ahhhh. memories of my own upbringing. i was the rebel daughter who thought i should be with all the men talking about more “important” things. but now, i’d much prefer to stay in the kitchen, get all the food straight out of the oven or off the pan, and gossip. hee hee.

  • Catherine

    aww woman, that’s such a wonderful story! definitely a keeper for when the little princess is old enough to read and appreciate the humor in the segregation of the sexes at family gatherings. ;)

  • sarah

    swati: oh yes, there was a party at the other grandmom’s house, too! i just haven’t gotten that far in the saga yet ;)

    easily pleased: wow. you know more korean than i do! lol!

    anonymous: yeah, me too! totally wanted to be ANTI-GIRL, or rather, leave that up to my mom and sisters. i don’t think i’m quite the girl yet, but well, i love to be in the kitchen. (just don’t EXPECT me to be in there, right?)

    cat: thanks! haha! and i can’t tell if the little monkey is going to be a tomboy or a super girlie girl. i mean, my sister is REALLY trying to put the pink on, like BIG time, but my mom did that to me too, and look at me now! LOL! i’m an anti-girlie-girl that… likes pink.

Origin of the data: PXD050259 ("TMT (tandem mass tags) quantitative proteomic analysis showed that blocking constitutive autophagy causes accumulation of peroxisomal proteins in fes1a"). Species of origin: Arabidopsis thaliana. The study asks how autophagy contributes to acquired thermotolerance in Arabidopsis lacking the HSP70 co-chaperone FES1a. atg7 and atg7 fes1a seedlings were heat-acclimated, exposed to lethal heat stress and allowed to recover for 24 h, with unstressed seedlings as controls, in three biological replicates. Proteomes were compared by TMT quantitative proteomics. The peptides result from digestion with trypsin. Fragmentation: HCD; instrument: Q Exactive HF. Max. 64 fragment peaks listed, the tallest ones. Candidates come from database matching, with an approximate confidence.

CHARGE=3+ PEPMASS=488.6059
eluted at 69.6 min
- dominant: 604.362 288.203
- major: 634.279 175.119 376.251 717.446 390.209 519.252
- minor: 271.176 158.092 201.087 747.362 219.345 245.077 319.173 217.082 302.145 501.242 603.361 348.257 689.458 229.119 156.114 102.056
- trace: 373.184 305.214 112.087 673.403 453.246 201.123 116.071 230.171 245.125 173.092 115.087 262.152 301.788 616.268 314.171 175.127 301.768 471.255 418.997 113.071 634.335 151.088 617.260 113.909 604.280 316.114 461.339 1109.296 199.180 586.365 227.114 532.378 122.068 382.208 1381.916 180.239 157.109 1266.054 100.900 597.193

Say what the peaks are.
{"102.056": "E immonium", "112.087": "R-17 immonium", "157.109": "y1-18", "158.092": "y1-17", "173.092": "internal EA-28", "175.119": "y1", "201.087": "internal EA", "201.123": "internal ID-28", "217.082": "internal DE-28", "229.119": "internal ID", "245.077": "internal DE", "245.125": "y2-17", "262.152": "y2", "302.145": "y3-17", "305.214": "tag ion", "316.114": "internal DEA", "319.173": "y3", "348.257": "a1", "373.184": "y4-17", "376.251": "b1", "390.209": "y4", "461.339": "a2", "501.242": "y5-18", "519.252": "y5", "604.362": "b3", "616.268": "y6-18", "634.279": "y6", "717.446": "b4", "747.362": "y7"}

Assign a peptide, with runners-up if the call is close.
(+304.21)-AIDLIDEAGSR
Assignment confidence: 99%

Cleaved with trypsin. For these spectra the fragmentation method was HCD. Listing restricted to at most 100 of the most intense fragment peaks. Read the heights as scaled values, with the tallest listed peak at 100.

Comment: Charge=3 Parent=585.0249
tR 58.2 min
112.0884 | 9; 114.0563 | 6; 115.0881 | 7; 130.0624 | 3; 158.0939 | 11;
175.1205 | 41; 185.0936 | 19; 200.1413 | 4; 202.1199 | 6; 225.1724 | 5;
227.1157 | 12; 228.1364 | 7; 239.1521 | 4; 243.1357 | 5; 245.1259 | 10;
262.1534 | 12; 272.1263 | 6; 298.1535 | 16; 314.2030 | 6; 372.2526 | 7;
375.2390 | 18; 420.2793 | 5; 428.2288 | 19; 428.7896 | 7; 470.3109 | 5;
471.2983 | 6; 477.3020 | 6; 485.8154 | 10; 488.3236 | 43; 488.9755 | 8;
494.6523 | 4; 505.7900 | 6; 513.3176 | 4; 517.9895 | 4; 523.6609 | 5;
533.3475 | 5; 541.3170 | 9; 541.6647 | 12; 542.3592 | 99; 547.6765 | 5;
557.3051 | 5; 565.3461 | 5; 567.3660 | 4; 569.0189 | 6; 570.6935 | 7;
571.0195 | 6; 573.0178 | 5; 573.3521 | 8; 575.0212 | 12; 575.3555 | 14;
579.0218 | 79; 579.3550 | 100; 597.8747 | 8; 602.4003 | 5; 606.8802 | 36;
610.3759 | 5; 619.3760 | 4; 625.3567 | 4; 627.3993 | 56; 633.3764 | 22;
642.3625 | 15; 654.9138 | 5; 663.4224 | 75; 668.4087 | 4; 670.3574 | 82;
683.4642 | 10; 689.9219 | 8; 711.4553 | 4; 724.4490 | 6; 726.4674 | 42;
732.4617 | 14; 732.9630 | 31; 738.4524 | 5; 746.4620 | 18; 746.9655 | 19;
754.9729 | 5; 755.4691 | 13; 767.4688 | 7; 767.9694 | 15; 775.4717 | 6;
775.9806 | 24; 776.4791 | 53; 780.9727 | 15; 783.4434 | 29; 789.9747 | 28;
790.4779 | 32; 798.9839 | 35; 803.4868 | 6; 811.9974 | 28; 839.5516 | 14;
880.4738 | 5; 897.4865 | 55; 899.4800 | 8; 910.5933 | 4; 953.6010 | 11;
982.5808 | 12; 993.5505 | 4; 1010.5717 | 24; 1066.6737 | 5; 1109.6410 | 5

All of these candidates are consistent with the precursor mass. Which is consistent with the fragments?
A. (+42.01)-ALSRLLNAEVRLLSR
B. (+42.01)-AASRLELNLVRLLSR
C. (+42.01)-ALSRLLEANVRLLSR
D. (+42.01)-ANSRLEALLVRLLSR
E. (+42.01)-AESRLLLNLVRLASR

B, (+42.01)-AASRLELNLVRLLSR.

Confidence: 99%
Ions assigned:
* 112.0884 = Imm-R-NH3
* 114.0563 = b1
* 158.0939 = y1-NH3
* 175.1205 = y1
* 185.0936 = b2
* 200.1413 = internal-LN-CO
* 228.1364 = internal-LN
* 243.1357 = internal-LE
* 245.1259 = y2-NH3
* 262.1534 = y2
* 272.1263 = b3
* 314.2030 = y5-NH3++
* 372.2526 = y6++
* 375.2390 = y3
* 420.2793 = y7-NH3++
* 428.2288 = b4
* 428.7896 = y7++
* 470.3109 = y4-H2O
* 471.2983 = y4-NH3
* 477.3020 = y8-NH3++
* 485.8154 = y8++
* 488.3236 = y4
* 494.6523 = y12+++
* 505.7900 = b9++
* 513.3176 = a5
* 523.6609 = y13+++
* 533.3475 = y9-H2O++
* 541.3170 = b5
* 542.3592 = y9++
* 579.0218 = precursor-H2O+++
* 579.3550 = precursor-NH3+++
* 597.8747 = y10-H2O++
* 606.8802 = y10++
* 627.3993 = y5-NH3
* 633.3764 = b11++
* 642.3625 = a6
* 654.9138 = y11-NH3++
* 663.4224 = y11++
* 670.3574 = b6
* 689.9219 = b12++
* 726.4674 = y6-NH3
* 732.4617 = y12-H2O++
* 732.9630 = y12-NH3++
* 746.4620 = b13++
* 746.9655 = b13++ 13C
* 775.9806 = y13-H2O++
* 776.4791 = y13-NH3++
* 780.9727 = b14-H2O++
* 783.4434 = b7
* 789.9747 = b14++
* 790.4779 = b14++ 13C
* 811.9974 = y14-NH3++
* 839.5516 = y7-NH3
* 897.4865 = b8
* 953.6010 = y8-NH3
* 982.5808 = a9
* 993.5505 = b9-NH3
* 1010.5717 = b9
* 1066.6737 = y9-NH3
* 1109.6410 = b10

• Nora

    Hi Sarah, I enjoyed that entry – I like your sense of humour. Thanks for making me laugh this morning – a good start to the day :)

  • Maure

    sarah: holy smokes! i just read this post and got to the part about korean potato salad – nearly fell out of my chair – fortunately it’s a bean bag chair.

    that sounds so good – you must post a recipe – i’d love to bring it to the next bar mitzvah or bris i attend.

  • hermz

    Man, that was torture to read! I’m saddened your mom doesn’t cook more often.